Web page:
Away from the site of the bombings, Boston sprang back a bit on Tuesday with Red Sox Nation resiliency — at least as much as it could, given that 12 blocks of the city’s Back Bay neighborhood remained cordoned off as the most complex crime scene in city history.

Less than 24 hours after the attack, diners sat at tables adorned with white napkins outside 5 Napkin Burger. At Dartmouth and Stuart streets, the corner Starbucks was offering free coffee and pastries. A few blocks away, city officials delivered 1,500 gear bags that had been waiting at the finish line for runners who didn’t get to complete the race.

Along several city blocks, investigators continued the search for physical and digital clues. A federal law enforcement official said the FBI was examining cellphone activity on towers near the scene — data that could be useful if the explosives were detonated by phone.

If the data yield suspicious numbers, investigators can get the subscriber’s billing information. If the phone was a disposable model, it’s possible to learn where it was bought. Surveillance cameras near the point of sale could provide further clues, former prosecutors said.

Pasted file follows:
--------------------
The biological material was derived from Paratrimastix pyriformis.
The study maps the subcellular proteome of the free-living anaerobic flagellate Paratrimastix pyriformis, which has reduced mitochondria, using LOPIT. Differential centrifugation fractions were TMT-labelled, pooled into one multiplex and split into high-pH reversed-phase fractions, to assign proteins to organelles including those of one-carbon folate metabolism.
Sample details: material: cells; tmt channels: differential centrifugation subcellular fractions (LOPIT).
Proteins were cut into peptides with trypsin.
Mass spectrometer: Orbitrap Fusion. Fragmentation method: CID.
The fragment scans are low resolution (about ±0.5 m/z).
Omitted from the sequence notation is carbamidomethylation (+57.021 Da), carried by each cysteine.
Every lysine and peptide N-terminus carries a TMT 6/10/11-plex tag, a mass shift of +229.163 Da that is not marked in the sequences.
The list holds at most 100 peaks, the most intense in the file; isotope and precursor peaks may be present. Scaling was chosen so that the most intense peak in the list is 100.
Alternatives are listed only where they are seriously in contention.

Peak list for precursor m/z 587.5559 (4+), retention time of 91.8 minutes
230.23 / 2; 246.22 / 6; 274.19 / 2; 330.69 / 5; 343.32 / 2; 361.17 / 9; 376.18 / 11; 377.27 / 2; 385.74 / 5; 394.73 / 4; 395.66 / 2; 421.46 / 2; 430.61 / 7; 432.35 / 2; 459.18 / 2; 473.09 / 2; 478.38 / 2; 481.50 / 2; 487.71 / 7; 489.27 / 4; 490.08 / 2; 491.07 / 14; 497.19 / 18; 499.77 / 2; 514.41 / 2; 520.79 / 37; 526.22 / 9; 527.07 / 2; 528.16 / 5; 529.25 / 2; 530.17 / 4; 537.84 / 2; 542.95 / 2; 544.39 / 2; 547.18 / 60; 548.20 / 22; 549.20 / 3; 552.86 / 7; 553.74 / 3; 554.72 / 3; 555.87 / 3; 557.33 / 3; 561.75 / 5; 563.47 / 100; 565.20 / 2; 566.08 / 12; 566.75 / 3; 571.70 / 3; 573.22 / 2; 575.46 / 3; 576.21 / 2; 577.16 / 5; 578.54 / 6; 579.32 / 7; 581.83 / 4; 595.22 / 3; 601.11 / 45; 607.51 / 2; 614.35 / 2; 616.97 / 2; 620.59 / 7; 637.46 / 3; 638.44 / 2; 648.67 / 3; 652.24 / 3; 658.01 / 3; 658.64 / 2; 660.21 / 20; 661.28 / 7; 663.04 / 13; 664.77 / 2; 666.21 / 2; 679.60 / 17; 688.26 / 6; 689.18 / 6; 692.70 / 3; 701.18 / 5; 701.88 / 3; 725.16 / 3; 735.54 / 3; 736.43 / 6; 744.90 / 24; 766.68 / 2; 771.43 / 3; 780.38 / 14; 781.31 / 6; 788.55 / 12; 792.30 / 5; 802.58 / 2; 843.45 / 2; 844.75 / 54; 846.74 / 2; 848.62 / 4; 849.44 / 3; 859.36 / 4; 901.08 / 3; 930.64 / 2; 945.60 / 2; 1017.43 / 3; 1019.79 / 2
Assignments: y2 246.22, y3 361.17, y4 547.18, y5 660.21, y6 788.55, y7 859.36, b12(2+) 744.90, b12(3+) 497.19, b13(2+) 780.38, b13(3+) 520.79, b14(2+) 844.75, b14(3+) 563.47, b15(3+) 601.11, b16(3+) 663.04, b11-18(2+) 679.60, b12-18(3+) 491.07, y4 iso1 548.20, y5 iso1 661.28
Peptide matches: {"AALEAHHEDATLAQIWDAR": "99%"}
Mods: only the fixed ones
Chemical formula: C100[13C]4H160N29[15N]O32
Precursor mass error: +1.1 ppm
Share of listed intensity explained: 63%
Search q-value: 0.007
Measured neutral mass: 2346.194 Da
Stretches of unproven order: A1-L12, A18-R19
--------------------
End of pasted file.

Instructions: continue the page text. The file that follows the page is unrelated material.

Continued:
Rep. Michael McCaul (R-Tex.), chairman of the House Homeland Security Committee, said the bombs were akin to the improvised explosive devices deployed against U.S. forces in Iraq and Afghanistan and were “most likely dropped in a backpack.”

Police had swept the marathon route for explosives twice on Monday before the race, said Michael Bouchard, a former assistant director of the Bureau of Alcohol, Tobacco, Firearms and Explosives who is president of Security Dynamics Group.

But “anyone carrying a backpack or duffel bag could have carried the bombs in,” he said. “I’m sure there were hundreds of bags left on the ground during the race. In a road race, everyone has to have a change of clothes, another pair of shoes. . . . Because of the nature of the event, you’re allowed to have backpacks. That probably will change, unfortunately.”

Near the bomb site, some of the marathon’s 27,000 runners, many still wearing their blue-and-yellow Boston Marathon jackets, filled outdoor cafes, their celebration muted by loss and hurt.

“Today’s usually about still celebrating, just like last night would have been,” said Tim Walline, 48, an eye surgeon from Kansas City, Mo. “But we were in our hotel, kind of shut down.” He has decided about next year: “I’ll back, of course. Don’t let the bad guys get the upper hand.”

Fisher reported from Washington. David A. Fahrenthold, David Montgomery and Mary Beth Sheridan in Boston and Julie Tate, Alice Crites, Amy Argetsinger, Peter Finn, Sari Horwitz, Carol D. Leonnig, Greg Miller and Ellen Nakashima in Washington contributed to this report.